Thursday, October 25, 2007


Author’s Note: I actually wrote this back in 2006, but it kind of fell through the cracks. So I present it now, for your amusement/pleasure/whatever…

The term “Web 2.0” has become synonymous with AJAX. With the hype and buzz that’s surrounded “Web 2.0”, people seem to invent reasons for using it. Even when it makes no sense. Sometimes especially when it makes no sense. Just because it’s “cool!”

ZooDotCom Presents - AJAX is X-TREME!!!

Oh yes, AJAX is cool. It can really enhance the user experience of your application. And yes, you can do some interesting single page applications that don’t require a server. But hopefully you’re not quite as gung-ho about it as Charlie here (from the comic above). Rails makes it easy to use AJAX. Really easy. Too easy? Perhaps. And occasionally even I’ve been sucked into the trap of throwing out a quick, AJAXified, solution rather than taking the time to build it right, to build it compatible with the “Web 1.0” (or non-JavaScript enabled) folks. But I shouldn’t have. And neither should you.

ZooDotCom Presents - Fine, then how do I it?!

That, Charlie, is a good question. In my next post I’ll talk a bit about Comatose, and how I went about ensuring that it’s backward compatible with non-JavaScript enabled browsers.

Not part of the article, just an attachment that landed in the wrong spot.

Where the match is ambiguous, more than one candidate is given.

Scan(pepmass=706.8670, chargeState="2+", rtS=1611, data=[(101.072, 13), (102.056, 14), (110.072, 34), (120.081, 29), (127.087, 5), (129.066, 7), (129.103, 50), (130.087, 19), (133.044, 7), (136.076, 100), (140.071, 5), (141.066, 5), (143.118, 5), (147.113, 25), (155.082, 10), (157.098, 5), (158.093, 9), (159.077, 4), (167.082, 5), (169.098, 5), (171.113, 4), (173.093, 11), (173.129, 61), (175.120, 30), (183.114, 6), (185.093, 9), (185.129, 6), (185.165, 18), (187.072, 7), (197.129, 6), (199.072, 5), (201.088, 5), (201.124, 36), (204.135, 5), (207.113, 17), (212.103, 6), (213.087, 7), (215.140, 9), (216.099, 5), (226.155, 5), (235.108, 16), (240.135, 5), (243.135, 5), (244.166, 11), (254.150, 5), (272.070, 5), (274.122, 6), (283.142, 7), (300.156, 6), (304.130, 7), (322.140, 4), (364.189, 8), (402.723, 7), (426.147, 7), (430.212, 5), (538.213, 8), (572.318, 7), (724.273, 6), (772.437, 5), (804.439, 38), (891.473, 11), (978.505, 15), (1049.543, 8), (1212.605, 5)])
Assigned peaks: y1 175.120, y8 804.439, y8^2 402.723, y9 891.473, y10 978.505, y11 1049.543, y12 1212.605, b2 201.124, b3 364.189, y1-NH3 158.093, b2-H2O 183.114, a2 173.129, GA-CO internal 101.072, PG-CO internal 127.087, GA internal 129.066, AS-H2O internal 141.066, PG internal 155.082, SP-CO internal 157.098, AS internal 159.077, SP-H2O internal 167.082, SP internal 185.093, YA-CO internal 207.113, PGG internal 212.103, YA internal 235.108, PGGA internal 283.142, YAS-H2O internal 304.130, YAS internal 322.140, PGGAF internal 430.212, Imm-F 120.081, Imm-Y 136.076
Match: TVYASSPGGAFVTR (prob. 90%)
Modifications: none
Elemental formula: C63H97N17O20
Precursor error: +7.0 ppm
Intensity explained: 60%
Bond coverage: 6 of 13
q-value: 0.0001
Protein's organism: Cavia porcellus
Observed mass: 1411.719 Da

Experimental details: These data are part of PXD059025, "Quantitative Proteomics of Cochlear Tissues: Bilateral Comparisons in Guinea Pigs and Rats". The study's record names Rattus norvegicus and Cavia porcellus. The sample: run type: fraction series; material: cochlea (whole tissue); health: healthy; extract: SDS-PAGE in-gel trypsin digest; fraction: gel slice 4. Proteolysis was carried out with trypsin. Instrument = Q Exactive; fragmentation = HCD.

Author’s Other Note: I will post the second part to this soon… Probably next week. Cheers.

Friday, June 29, 2007

Comatose 0.8.1

It’s been a long time coming, but it’s finally here: Comatose 0.8.1!

Over the next few days, I’ll be transitioning the project to Google Code and Google Groups please start using them for reporting bugs and such. Here are the important URLs:

I’ve also updated the docs to reflect the new 0.8+ way of doing things. They’ll wind up on the wiki so that they’ll be easily maintained by all.

From the changelog:

  • All includes and helpers are loaded at the end of the ComatoseController and ComatoseAdminController classes
  • Fixed the ComatoseController#show action to correctly send an HTTP status of 404 even if it finds, and renders, a page at ‘/404’
  • Fixed the migration to default a page’s full_path to ” instead of null
  • Formalized ComatoseDrops. Use Comatose.define_drop "drop_name", do ... end. Every method within that block should return a value for use with a Liquid and/or ERB template. Usage in a comatose page: {{ drop_name.def_name }}
  • Added support for a config.after_setup block that gets called after Comatose is setup (in the Dispatcher#to_prepare event)
  • Added HTML comment output for calls that result in a method_missing on the ProcessingContext
  • Updated page tree to remember collapsed/expanded nodes between page visits
  • Fixed some errors that were caused by null revisions (usually happened after initial installation)
  • Added my javascript test_runner lib for testing slugs generated by JavaScript. More JS tests to come.
  • Bugfix #8640 (rubyforge bug)

For more see the devblog

Monday, February 19, 2007

Sorta Nested Layouts